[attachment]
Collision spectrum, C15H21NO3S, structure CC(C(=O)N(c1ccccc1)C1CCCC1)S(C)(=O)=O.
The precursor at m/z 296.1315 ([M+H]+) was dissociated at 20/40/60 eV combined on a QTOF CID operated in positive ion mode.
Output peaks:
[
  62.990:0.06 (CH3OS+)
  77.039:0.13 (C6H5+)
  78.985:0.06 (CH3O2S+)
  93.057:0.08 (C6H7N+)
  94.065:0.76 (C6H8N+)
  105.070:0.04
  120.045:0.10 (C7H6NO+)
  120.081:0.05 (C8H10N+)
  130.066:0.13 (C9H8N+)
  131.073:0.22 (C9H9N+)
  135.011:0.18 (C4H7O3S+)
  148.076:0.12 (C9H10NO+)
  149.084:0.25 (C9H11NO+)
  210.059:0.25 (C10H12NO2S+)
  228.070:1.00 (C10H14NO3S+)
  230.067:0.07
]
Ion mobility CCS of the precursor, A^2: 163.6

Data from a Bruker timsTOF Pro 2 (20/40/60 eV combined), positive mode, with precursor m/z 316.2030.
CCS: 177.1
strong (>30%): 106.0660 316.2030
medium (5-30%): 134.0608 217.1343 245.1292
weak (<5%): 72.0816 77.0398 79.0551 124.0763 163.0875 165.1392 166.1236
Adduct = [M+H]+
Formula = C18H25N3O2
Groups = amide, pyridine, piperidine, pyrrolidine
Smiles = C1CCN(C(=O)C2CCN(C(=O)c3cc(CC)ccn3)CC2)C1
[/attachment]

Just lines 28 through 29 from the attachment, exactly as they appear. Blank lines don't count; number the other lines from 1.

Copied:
Adduct = [M+H]+
Formula = C18H25N3O2